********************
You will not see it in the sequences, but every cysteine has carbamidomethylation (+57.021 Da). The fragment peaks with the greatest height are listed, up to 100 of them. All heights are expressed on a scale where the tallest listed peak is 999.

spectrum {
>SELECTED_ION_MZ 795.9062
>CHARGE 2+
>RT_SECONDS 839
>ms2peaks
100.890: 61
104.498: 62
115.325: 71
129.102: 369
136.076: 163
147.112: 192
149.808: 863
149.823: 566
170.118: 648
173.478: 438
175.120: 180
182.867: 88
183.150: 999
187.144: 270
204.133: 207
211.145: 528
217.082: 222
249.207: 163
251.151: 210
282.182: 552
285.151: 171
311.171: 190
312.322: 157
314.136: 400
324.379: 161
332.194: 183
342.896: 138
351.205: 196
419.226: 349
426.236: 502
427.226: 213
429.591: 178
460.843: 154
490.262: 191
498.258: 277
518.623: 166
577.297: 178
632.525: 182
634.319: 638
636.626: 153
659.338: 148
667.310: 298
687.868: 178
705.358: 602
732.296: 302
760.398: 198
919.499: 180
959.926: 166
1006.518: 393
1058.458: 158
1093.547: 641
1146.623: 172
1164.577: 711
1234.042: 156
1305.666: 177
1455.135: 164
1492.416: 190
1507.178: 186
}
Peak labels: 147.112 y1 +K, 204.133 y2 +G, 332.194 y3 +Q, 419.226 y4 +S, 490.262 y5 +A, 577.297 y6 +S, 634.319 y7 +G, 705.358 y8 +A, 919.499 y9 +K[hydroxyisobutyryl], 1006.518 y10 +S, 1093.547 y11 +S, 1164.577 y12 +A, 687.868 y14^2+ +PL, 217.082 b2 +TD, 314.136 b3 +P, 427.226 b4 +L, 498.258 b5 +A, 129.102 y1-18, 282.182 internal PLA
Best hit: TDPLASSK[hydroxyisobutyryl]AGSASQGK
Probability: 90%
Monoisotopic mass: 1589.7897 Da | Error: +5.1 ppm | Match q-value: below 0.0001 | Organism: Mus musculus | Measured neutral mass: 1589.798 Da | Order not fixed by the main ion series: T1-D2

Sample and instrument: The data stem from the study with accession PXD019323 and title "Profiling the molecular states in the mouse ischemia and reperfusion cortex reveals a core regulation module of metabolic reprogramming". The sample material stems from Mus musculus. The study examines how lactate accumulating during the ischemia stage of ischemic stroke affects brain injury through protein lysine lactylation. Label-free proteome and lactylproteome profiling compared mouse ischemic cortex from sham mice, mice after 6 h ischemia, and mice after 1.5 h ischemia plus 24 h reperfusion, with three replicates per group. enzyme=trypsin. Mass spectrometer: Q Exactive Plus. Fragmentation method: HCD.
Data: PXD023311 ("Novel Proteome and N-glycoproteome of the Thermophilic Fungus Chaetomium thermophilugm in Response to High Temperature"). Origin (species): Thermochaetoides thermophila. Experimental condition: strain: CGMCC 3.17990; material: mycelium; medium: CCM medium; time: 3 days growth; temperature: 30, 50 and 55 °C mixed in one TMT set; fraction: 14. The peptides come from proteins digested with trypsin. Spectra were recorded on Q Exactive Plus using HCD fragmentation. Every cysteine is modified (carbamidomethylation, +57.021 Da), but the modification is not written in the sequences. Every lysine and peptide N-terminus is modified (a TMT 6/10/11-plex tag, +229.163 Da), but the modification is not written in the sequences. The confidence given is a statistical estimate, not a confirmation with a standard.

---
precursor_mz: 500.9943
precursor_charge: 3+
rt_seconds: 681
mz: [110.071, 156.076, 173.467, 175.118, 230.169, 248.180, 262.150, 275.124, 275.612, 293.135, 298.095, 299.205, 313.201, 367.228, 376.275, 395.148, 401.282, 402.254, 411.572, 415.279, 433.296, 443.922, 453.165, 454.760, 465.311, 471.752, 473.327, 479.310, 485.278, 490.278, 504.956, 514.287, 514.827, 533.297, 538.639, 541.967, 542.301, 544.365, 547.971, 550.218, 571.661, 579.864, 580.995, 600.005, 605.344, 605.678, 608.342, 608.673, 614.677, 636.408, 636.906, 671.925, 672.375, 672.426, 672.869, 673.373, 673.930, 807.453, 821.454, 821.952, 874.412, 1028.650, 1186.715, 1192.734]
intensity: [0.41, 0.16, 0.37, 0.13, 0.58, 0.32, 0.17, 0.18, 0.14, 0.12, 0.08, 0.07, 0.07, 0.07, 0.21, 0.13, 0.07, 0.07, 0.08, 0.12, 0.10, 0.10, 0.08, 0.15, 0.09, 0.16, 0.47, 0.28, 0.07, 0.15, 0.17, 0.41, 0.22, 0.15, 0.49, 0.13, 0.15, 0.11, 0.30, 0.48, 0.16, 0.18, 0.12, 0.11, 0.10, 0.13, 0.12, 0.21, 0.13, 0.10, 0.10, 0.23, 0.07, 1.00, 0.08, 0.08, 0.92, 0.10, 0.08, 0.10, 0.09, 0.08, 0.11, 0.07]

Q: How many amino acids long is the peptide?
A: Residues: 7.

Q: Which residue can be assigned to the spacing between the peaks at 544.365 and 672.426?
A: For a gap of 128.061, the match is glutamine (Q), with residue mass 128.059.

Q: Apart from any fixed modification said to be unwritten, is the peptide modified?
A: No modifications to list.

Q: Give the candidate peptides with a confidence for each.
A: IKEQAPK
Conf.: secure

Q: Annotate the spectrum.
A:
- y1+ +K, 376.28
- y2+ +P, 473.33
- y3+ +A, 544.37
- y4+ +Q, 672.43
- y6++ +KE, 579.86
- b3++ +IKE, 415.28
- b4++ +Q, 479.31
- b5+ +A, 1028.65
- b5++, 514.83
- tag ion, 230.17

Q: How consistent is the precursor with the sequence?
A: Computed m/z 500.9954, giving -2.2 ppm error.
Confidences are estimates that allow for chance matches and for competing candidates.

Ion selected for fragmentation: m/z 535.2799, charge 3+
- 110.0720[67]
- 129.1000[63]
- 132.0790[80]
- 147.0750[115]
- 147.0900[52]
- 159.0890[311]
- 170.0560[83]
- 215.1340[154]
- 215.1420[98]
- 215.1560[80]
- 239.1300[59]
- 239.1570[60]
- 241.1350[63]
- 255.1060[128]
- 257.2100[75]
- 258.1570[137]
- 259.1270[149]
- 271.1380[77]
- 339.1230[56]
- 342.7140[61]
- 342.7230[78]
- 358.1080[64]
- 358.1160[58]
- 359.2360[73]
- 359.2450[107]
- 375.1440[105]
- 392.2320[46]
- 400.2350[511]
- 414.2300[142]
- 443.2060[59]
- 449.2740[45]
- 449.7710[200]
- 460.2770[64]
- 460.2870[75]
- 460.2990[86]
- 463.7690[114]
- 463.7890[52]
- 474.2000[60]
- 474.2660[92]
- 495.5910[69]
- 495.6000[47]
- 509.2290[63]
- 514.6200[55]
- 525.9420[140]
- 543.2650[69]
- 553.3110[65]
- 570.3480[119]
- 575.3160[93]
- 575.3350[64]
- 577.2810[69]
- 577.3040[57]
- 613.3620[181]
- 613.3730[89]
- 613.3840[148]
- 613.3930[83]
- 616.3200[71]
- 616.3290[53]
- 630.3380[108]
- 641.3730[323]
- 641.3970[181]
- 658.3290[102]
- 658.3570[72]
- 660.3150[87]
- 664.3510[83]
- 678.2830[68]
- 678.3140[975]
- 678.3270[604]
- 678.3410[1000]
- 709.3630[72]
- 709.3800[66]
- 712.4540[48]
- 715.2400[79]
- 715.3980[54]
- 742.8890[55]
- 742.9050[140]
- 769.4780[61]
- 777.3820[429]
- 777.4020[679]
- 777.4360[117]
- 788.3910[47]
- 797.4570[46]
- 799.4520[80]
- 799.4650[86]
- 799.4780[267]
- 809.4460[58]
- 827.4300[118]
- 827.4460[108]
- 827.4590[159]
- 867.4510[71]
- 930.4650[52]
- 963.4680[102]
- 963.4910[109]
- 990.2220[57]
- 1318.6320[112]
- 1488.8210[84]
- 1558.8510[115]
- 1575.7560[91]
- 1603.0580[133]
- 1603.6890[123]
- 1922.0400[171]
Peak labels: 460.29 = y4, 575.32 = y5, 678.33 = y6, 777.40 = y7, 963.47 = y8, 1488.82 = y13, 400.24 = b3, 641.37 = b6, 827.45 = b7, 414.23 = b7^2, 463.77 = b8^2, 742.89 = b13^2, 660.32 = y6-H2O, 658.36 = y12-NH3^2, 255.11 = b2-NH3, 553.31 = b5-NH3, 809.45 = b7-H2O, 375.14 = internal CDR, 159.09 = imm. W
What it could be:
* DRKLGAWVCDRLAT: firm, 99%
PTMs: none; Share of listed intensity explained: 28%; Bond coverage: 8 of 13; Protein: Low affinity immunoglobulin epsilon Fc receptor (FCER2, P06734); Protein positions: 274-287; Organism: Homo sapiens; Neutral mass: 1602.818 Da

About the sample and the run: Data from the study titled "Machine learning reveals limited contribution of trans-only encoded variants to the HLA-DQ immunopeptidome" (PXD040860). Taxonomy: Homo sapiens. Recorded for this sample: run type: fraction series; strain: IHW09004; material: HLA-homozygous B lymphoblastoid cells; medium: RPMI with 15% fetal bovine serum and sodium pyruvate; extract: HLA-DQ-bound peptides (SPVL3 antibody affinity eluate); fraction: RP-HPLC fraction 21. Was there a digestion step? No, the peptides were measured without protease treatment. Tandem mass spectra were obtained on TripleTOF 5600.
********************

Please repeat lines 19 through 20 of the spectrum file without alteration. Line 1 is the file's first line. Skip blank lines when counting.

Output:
183.150: 999
187.144: 270